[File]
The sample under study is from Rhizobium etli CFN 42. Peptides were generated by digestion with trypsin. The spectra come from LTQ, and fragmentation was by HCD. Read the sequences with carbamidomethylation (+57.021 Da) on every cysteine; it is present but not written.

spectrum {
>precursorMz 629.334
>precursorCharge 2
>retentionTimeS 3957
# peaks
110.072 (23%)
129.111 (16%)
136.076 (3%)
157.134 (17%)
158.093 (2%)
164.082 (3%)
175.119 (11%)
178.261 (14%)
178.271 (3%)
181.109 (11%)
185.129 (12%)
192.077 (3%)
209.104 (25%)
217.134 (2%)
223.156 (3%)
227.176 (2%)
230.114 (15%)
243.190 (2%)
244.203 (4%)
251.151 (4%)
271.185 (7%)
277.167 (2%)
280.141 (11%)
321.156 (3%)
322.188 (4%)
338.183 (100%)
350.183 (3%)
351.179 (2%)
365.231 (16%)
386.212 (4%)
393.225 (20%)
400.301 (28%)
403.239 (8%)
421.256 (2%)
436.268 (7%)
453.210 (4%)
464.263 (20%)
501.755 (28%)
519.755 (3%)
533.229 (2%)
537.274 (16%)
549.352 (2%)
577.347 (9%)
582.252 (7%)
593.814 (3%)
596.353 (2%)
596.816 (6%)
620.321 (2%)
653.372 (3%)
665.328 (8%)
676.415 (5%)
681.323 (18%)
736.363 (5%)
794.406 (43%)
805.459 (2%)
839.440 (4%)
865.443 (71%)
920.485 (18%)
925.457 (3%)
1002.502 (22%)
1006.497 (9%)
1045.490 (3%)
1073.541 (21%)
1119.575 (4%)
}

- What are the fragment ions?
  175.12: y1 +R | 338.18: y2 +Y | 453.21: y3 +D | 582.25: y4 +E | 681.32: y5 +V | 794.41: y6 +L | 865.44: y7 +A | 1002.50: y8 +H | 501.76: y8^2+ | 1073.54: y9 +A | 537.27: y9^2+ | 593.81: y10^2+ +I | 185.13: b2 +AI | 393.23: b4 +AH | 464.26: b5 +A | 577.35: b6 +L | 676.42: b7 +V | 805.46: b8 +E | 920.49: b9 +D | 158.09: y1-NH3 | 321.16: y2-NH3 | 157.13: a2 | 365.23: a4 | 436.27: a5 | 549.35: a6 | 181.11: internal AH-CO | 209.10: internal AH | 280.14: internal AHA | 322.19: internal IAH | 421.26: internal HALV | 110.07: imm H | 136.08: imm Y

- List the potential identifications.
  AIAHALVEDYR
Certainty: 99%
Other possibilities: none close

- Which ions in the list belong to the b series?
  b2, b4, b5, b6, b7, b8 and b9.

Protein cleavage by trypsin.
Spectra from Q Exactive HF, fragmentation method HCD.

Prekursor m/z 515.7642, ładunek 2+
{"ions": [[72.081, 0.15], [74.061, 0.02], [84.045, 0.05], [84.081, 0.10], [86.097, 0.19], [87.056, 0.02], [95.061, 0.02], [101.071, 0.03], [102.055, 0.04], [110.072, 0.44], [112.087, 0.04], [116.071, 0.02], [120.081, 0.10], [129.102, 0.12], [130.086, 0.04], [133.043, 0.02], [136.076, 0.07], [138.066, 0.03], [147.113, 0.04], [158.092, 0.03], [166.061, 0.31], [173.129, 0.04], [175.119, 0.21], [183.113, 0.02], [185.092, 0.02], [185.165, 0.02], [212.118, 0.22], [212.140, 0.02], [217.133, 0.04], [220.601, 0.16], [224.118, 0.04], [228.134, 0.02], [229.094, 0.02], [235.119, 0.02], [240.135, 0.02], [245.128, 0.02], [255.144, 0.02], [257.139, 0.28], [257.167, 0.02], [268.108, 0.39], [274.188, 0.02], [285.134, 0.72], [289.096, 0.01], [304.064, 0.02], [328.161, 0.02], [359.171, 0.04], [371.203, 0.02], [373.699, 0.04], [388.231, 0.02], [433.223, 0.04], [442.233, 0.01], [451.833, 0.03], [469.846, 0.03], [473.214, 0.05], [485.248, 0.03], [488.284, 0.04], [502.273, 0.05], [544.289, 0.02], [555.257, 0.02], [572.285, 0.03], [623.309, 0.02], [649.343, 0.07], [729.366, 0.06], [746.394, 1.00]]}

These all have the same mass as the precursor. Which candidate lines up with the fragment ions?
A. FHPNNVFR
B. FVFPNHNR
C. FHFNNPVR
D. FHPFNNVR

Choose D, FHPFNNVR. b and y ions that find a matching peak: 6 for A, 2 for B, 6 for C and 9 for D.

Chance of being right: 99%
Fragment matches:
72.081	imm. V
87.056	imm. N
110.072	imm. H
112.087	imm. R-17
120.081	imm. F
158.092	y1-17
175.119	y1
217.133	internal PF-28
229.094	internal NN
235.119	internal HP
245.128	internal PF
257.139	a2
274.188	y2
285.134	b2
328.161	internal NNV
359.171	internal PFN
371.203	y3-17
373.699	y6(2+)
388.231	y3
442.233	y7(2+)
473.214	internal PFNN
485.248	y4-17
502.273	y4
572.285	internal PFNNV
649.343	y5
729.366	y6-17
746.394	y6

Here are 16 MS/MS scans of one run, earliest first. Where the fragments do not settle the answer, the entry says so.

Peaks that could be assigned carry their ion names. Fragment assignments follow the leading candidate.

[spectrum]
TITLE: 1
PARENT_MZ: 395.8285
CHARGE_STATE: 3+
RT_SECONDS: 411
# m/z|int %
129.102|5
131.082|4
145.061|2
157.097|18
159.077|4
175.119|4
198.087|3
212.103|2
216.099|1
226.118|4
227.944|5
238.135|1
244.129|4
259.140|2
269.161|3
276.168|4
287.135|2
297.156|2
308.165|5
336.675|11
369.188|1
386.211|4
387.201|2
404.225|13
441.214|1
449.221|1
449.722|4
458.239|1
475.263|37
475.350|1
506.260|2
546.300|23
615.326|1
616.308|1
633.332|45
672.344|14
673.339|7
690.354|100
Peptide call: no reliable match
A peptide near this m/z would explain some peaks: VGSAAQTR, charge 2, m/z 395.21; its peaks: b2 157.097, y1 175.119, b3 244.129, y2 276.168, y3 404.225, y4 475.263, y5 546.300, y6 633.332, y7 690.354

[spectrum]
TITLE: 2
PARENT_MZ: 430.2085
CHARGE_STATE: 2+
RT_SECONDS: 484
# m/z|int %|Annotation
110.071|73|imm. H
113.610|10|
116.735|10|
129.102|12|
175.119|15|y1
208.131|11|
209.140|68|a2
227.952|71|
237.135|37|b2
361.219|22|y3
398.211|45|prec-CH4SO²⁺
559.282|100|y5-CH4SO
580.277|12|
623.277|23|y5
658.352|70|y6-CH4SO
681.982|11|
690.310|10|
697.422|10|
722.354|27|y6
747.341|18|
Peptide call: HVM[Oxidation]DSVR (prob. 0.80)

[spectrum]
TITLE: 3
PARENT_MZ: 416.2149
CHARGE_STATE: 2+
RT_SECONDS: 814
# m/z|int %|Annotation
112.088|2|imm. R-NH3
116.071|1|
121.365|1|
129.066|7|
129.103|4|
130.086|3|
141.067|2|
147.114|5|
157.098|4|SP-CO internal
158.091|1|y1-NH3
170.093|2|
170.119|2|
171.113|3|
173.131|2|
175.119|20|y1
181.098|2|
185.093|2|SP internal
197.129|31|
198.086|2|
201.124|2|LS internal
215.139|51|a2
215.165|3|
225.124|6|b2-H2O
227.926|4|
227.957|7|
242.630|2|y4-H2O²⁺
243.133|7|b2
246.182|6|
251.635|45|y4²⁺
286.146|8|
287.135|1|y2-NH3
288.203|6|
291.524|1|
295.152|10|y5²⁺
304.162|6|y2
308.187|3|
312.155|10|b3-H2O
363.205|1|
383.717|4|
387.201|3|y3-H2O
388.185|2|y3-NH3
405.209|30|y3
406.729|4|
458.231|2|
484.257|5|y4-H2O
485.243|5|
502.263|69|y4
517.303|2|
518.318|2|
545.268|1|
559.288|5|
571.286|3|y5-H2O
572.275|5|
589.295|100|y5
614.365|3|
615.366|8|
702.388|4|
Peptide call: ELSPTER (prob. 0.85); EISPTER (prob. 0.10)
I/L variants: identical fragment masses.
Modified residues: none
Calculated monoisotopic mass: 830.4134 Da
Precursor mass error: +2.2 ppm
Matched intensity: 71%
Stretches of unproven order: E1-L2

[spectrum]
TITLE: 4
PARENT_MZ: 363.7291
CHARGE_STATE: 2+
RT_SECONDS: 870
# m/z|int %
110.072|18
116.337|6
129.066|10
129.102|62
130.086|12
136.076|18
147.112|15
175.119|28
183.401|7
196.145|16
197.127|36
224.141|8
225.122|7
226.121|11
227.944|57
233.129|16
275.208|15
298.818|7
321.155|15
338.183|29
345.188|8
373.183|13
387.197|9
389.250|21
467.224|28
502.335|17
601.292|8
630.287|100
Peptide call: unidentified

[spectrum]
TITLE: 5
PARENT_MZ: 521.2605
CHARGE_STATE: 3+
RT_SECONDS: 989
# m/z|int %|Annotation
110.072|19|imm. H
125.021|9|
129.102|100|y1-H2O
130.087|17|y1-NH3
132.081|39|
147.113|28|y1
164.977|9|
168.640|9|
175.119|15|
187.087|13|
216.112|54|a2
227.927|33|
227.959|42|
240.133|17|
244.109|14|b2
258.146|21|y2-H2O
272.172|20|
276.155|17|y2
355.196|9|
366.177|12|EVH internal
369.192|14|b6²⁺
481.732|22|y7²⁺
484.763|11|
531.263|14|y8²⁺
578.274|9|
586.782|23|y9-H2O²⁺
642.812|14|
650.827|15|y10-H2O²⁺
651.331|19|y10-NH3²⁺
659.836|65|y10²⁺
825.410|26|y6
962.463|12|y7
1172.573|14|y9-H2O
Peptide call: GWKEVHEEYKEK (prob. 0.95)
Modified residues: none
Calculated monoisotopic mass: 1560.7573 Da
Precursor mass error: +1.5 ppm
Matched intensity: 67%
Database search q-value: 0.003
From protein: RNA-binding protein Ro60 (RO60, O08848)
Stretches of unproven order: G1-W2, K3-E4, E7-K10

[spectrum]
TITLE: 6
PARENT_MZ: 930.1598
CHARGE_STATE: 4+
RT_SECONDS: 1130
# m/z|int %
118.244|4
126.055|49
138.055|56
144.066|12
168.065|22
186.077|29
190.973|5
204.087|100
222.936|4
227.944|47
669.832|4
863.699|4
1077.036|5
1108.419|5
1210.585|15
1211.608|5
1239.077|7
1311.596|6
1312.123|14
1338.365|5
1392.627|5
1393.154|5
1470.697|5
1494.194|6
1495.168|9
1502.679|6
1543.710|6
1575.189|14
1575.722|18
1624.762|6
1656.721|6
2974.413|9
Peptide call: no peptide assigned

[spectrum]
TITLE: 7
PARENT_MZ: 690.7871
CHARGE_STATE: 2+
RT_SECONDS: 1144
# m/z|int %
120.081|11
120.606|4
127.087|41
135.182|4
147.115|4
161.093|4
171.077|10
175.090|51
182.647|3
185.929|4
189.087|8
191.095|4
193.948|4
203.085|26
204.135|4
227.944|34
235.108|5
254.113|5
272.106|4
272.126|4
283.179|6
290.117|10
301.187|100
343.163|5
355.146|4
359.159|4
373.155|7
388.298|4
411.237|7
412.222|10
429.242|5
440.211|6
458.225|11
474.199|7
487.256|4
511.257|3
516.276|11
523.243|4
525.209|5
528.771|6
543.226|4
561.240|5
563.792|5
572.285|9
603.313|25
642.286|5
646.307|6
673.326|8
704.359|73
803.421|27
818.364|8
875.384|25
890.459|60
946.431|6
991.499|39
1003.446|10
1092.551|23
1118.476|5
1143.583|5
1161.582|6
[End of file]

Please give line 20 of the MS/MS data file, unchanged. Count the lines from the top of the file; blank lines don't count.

217.134 (2%)